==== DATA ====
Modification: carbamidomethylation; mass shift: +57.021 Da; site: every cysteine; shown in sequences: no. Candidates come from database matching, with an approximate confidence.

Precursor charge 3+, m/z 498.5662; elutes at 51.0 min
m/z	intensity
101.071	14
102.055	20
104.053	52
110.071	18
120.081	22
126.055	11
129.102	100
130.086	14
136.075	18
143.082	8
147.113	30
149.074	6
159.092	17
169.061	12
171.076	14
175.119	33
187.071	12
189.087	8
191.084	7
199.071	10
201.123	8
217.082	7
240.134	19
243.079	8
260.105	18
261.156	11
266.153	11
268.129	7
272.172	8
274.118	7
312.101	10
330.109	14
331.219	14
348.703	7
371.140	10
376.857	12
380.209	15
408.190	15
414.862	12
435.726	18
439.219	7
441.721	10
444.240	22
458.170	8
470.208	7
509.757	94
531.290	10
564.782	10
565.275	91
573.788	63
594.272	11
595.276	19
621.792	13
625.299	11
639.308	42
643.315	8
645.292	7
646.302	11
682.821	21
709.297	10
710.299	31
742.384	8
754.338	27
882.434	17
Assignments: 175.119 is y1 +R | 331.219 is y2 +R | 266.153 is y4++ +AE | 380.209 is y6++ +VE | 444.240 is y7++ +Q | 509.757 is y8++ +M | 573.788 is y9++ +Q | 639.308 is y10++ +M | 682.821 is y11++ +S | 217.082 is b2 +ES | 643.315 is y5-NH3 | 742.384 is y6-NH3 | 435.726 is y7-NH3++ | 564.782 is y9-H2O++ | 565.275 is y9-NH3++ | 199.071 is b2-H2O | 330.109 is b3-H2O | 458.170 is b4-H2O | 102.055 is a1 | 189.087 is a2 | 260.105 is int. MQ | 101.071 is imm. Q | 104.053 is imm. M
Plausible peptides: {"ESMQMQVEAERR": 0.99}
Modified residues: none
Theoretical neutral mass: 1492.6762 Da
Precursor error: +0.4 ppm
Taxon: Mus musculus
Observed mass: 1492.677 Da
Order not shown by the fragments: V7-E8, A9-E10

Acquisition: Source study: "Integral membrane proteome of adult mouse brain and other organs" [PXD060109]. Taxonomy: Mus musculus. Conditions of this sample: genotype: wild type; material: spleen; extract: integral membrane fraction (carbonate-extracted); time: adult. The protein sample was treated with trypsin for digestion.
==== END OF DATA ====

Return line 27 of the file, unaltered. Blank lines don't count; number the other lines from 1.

243.079	8